Tree care work is among the most hazardous types of work for Pennsylvania employees. Of all landscape service fatalities, 75 percent are related to tree removal or trimming. The U.S. Occupational Safety and Health Administration, or OSHA, does not require a specific standard of care for this type of work, but federal regulations that apply to all workers apply to arborists.
There are three main types of tree care work accidents: falls, being struck by limbs or trees and electrical contact. These three causes of tree-related accidents have not changed in recent years.
OSHA has recommended that employers develop comprehensive programs to help protect tree workers. Recommendations include training to assist workers to identify hazards, monitoring workers for symptoms of heat-related illness and surveying job sites daily.
OSHA has also issued recommendations for employees that include proper use of safety equipment, regular inspection of equipment, identifying electrical hazards, maintaining safety zones in work areas, recognizing the signs of heat-related illness and recognizing the inherent dangers that exist regardless of skill and experience.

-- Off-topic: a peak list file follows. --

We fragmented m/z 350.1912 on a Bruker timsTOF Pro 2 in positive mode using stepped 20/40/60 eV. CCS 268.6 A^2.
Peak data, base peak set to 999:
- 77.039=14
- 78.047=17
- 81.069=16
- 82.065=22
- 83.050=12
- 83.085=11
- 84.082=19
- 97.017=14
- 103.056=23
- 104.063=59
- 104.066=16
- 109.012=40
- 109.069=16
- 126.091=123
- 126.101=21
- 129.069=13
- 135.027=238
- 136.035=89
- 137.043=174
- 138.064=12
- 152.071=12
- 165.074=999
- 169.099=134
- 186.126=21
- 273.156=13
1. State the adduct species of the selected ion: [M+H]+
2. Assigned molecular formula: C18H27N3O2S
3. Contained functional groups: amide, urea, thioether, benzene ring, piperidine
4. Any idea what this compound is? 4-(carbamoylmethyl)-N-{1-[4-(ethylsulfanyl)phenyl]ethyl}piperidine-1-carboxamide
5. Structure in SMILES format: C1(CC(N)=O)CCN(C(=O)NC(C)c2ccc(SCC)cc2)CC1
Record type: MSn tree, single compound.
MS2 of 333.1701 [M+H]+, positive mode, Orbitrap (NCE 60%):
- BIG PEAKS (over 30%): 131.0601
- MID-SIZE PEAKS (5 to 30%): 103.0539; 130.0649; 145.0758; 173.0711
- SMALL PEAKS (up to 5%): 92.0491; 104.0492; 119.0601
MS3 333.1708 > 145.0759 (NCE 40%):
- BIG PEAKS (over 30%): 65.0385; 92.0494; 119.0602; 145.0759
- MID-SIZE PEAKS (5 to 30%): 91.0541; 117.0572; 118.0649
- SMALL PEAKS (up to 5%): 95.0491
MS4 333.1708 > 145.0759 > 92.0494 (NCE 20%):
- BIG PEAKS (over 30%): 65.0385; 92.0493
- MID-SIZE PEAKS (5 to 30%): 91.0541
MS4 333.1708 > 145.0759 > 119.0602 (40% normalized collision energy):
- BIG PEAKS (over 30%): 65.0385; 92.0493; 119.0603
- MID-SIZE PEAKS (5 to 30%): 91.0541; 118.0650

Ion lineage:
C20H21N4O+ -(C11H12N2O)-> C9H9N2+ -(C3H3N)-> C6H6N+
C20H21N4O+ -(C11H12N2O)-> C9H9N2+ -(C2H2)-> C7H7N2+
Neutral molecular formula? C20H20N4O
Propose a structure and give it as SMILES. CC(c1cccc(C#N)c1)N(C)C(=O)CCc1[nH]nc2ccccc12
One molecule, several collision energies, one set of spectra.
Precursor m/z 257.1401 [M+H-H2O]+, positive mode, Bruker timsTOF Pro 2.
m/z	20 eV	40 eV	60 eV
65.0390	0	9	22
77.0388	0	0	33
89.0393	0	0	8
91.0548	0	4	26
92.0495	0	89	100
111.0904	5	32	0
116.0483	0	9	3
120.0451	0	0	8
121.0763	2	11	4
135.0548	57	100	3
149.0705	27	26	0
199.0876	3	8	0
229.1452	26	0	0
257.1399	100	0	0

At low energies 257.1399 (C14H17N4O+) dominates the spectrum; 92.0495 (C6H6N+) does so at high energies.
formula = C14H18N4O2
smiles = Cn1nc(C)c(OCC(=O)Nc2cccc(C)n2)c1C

Tree workers may be eligible for workers' compensation in the event that they are injured while on the job. Workers' compensation is a type of insurance carried by employers that is designed to cover medical expenses, lost wages and other expenses in the event of a job site accident.
Injured workers may benefit from consulting an attorney experienced in workers' compensation. An attorney may be able to assist eligible employees by providing legal advice regarding the requirements an injured worker is required to follow to comply with federal guidelines. For example, workers may need to follow specific rules for reporting their injuries and seeking medical care following an on-the-job injury. An attorney may be able to assist clients with compliance and filing paperwork to assist them with applying for compensation.